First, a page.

FINANCIAL REPORTING USING XBRL – IFRS AND US GAAP EDITION (2006-03-01)




19. Understanding XBRL Versioning
Imagine that ...
FINANCIAL REPORTING USING XBRL – IFRS AND US GAAP EDITION (2006-03-01)



    •   One concept may be deleted from the taxo...
FINANCIAL REPORTING USING XBRL – IFRS AND US GAAP EDITION (2006-03-01)



Particularly if there is a change in the XBRL sp...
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Chapter 19-understanding xbrl-versioning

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Chapter 19-understanding xbrl-versioning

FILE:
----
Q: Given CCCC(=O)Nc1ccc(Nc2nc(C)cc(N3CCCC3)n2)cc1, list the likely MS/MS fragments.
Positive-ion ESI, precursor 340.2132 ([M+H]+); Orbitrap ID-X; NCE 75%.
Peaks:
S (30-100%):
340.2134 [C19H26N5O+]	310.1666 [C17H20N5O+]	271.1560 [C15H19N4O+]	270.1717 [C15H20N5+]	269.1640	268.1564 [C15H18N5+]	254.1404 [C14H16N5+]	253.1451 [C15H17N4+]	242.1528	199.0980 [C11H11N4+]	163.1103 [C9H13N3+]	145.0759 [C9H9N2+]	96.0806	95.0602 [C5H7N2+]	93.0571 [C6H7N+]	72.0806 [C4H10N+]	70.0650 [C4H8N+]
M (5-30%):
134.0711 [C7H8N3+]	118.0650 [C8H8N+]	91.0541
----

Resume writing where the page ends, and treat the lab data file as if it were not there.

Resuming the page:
1. 1. FINANCIAL REPORTING USING XBRL – IFRS AND US GAAP EDITION (2006-03-01) 19. Understanding XBRL Versioning Imagine that you are using an XBRL taxonomy for reporting of your business information. You spent a good amount of time mapping your business systems information to that taxonomy in order to generate XBRL instance documents filled with the information you need to report to, say, a regulator. And now imagine that the taxonomy has changed. And you have to use that new taxonomy. XBRL Versioning, or also called Taxonomy Life Cycle Management (the name has not been decided on as this is not an XBRL International recommendation yet; we will use XBRL Versioning) addresses the issues relating to business and technical challenges of taxonomy creators and instance document creators when one version of a taxonomy is replaced by a subsequent version of that taxonomy. 19.1. Overview A released taxonomy may change for a number of reasons. Below is a summary of some of those reasons: • A partially completed taxonomy may be further built out, • Laws and regulations which are the basis for a taxonomy change, for example adding or changing disclosure requirements, • Errors are detected in concepts, labels, references, relations in the existing taxonomy and must be corrected, • Additional labels are added to a taxonomy for other languages or additional references are added, • Additional business rules are added to a taxonomy, errors in business rules might need to be corrected, etc. Changes like these impact those who must create XBRL instance documents, it impacts those documents and the systems used to generate those documents. Those who create taxonomies need some way, preferably a global standard way, of communicating those changes to those using an older version of a taxonomy which has been replaced by a newer, updated version. Imagine that 25 years have passed. Imagine one company which has reported information using XBRL for each of those 25 years. Imagine that the taxonomy had changed once every 3 years, that would be about 8 versions of the taxonomy. And now an analyst desires to do a comparison over a 25 year period for some reason, perhaps a research project. And that research project includes this company, and 10 other companies. And now imagine that you throw into this equation changes to the XBRL specification itself. Lets say that XBRL 2.1 goes through version 2.2, 3.0, and 3.1 during that time period. With XBRL Versioning, theoretically, it would be possible to automatically resolve the differences in taxonomies and instance documents, using software, and report this information using XBRL in the latest version of XBRL and the latest version of the taxonomies. 19.2. Types of Changes The following is a summary of many of the different types of changes which may occur within a taxonomy. © 2006 UBmatrix, Inc 499